mixin Enumerable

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Enumerable provides a large set of useful methods for enumerations — objects that act as collections of values. It is a cornerstone of Prototype.

Enumerable is a mixin: a set of methods intended not for standaone use, but for incorporation into other objects.

Prototype mixes Enumerable into several classes. The most visible cases are Array and Hash, but you'll find it in less obvious spots as well, such as in ObjectRange and various DOM- or Ajax-related objects.

The context parameter

Every method of Enumerable that takes an iterator also takes the "context object" as the next (optional) parameter. The context object is what the iterator will be bound to — what the keyword this will refer to inside the iterator.

var myObject = {};
 ['foo', 'bar', 'baz'].each(function(name, index) {
  this[name] = index;
}, myObject); // we have specified the context
// -> { foo: 0, bar: 1, baz: 2}

If there is no context argument, the iterator function will execute in the scope from which the Enumerable method itself was called.

Mixing Enumerable into your own objects

So, let's say you've created your very own collection-like object (say, some sort of Set, or perhaps something that dynamically fetches data ranges from the server side, lazy-loading style). You want to be able to mix Enumerable in (and we commend you for it). How do you go about this?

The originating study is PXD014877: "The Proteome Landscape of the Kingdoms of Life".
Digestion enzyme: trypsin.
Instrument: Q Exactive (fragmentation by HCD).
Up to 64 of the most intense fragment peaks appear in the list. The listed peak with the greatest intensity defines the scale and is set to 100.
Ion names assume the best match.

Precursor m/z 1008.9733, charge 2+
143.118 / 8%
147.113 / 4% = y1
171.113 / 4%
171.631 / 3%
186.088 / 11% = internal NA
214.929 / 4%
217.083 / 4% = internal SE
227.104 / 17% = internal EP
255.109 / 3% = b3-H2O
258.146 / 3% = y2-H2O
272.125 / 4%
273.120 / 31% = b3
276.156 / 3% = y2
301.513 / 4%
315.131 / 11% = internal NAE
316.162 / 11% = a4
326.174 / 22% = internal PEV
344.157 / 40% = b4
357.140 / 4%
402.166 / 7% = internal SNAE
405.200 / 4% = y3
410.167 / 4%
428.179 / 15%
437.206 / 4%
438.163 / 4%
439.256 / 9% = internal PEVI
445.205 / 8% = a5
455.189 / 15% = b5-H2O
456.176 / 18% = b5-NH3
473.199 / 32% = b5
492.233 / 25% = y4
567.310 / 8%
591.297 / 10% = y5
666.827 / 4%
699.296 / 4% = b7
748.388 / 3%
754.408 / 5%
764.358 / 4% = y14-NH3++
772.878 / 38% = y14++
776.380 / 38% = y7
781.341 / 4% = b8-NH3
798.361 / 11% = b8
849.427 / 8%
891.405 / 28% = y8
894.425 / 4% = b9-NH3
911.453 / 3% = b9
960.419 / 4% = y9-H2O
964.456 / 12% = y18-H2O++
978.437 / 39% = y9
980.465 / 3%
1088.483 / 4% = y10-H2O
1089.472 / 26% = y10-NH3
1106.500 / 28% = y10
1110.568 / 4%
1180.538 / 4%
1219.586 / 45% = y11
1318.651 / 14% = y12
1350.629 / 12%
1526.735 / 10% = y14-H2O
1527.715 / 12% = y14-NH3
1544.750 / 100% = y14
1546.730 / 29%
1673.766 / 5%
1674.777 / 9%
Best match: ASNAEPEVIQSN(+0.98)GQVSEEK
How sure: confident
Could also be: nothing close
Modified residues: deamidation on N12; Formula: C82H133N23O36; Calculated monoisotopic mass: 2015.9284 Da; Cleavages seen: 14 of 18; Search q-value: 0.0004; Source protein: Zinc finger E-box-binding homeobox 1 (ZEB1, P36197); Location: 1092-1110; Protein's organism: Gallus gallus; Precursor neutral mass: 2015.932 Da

The Enumerable module basically makes only one requirement on your object: it must provide a method named _each (note the leading underscore) that will accept a function as its unique argument, and will contain the actual "raw iteration" algorithm, invoking its argument with each element in turn.

As detailed in the documentation for Enumerable#each, Enumerable provides all the extra layers (handling iteration short-circuits, passing numeric indices, etc.). You just need to implement the actual iteration, as fits your internal structure.

If you're still confused, just have a look at the Prototype source code for Array, Hash, or ObjectRange. They all begin with their own _each method, which should help you grasp the idea.

Once you're done with this, you just need to mix Enumerable in, which you'll usually do before defining your methods, so as to make sure whatever overrides you provide for Enumerable methods will indeed prevail. In short, your code will probably end up looking like this:

 var YourObject = Class.create(Enumerable, {
  initialize: function() { // with whatever constructor arguments you need
    // Your construction code
   _each: function(iterator) {
    // Your iteration code, invoking iterator at every turn
   // Your other methods here, including Enumerable overrides

Then, obviously, your object can be used like this:

var obj = new YourObject();
// Populate the collection somehow
// etc.